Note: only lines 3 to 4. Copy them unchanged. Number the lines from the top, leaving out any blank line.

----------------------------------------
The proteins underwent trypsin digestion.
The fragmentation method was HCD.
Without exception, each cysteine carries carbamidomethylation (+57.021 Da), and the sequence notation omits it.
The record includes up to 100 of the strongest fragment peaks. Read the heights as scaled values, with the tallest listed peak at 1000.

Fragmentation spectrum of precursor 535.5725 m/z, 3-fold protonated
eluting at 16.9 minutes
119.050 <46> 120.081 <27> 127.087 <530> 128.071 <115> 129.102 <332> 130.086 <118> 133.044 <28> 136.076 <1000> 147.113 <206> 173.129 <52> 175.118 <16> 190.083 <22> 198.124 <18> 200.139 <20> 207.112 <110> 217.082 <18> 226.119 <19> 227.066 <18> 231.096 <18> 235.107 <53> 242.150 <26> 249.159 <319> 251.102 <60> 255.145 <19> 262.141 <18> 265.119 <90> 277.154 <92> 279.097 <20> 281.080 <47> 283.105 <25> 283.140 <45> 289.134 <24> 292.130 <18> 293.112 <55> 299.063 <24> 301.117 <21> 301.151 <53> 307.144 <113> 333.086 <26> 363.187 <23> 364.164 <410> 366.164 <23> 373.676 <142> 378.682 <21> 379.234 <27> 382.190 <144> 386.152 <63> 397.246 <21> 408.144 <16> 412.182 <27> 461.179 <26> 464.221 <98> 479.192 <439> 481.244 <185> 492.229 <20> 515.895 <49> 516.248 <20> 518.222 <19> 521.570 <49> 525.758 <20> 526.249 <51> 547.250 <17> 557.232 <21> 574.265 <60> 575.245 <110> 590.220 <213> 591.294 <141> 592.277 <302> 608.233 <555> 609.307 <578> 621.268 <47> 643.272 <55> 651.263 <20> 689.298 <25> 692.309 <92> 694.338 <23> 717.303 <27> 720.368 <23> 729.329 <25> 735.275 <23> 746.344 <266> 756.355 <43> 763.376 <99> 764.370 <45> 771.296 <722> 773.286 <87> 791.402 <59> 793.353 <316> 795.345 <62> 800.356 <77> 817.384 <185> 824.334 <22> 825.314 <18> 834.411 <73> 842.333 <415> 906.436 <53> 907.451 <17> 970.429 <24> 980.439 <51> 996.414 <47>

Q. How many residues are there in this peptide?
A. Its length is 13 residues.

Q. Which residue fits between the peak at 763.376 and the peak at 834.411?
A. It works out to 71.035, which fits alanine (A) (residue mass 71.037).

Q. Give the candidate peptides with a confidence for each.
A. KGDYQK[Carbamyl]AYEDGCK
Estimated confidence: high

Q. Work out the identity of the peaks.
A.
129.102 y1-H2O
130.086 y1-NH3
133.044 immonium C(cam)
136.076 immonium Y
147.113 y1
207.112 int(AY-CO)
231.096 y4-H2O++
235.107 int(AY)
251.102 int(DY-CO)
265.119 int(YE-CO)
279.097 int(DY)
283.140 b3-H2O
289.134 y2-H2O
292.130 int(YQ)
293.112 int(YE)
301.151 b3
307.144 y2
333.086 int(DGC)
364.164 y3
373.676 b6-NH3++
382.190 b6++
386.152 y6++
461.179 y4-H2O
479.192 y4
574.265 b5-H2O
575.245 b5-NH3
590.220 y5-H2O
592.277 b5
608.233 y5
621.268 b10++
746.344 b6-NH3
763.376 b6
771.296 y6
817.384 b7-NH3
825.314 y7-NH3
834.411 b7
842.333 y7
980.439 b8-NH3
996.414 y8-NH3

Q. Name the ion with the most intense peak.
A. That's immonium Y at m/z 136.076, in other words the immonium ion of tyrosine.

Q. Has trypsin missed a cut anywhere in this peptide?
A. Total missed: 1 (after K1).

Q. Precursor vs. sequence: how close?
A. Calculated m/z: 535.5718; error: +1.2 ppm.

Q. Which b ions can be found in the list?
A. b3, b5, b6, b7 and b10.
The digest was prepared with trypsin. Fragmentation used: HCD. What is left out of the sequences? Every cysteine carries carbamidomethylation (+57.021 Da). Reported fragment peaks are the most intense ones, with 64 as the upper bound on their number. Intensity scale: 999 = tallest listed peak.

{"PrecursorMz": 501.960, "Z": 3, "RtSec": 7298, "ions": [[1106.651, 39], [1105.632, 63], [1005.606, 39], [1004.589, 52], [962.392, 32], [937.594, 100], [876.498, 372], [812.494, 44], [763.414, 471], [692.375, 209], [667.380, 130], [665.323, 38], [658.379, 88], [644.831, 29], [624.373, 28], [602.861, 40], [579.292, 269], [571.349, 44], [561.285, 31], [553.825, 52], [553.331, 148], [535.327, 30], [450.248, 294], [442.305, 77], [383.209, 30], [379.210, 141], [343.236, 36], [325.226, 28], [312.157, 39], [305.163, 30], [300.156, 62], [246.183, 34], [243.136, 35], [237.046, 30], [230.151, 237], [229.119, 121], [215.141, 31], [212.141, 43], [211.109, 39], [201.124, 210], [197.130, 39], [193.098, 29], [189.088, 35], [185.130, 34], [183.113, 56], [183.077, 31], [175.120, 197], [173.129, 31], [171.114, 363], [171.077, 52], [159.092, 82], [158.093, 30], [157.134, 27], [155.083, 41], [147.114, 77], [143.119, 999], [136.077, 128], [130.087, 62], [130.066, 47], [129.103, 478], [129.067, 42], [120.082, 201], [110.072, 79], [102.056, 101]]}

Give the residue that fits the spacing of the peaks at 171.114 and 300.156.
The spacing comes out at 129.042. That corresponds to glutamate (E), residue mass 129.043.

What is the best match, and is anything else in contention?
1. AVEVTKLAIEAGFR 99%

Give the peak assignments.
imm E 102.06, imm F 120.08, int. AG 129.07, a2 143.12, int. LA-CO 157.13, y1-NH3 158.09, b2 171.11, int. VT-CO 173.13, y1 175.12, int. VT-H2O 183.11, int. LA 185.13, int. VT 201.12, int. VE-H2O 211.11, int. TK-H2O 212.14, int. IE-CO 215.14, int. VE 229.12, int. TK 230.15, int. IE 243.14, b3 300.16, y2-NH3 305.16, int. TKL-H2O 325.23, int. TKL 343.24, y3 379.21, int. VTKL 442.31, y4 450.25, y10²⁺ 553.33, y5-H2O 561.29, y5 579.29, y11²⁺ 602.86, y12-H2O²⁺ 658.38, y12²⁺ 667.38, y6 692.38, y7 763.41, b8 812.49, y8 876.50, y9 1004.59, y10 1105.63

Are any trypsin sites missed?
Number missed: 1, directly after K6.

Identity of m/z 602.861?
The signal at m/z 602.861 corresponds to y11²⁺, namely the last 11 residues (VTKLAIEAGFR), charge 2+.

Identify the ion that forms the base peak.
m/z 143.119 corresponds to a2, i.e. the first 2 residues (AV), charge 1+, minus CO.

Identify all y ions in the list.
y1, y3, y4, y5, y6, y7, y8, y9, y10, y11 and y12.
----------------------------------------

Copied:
Without exception, each cysteine carries carbamidomethylation (+57.021 Da), and the sequence notation omits it.
The record includes up to 100 of the strongest fragment peaks. Read the heights as scaled values, with the tallest listed peak at 1000.